Looking through the leaves, he saw a family of hikers. There were a mum and a dad, both with garishly coloured trekking poles, and two small children, a boy and a girl, and then, amazingly, a ginger cat parading behind them.
Once they had passed and they were all walking with their backs to the man with the horseshoe moustache, he clambered up an oak tree to puzzle over them. They had looked and sounded like sane people. Why would they bring a cat on a hiking holiday and how did they get it to stay with them without a leash? As the cat started to slow its walking, apparently losing interest in the family, the man with the horseshoe moustache realised that it must be a cat from a cottage nearby. It had merely met the family in the path.
The little girl, who was trailing the family, turned to wave goodbye to the cat. Then she looked up and straight into the tree and straight into the eyes of the man with the horseshoe moustache, who was splayed naked over its branches like an orangutan. The little girl jumped, spooked, and the man with the horseshoe moustache could not help shivering instantly in response, as if he was in that moment her shadow. Then he squashed his face into a roughish sneer, before dropping dexterously out of the tree.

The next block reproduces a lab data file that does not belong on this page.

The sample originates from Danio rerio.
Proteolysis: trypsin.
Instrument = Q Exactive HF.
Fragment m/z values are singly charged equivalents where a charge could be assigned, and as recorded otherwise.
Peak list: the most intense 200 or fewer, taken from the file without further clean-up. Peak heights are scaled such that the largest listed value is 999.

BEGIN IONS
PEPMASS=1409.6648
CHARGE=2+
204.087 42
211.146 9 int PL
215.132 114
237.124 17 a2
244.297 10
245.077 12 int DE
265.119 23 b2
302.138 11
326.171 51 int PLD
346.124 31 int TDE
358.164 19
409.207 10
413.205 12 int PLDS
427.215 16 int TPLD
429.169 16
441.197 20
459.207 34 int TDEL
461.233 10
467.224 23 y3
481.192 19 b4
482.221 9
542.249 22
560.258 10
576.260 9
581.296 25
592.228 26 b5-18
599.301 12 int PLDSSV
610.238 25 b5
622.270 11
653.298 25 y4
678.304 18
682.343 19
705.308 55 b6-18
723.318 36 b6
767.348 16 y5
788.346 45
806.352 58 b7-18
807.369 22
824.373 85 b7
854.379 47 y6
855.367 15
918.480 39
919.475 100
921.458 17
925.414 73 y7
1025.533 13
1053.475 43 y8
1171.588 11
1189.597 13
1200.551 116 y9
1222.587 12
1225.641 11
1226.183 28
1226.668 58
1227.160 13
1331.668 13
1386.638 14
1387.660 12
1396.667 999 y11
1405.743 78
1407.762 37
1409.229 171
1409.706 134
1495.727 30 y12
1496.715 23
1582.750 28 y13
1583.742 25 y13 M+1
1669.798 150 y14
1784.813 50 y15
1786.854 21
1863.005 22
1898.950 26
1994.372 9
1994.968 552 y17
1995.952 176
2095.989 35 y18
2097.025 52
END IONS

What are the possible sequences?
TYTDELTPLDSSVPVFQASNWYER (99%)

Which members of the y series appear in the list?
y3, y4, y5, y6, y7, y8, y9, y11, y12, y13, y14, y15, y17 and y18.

“Mummy!” the little girl squealed. “There’s a pirate in the tree! A real pirate!”
Both of the parents stopped and looked at her and then they looked at each other.
“There’s nothing there, sunshine,” the mother called uneasily. “Come over here please.”
“It was real! I saw it! I saw a real pirate in the tree!”
“Come over here, honey. There’s nobody in the tree.”
“I saw him. He made a face at me.”
“Look – you can see – there’s nobody there.”
With a visible shifting of mental gears, the father decided to reassert the high-congregational authority of common sense. “Katy, I’ve told you before, we won’t include you in our jokes and games if you’re going to keep making things up like this. You will have to have your own games, by yourself.”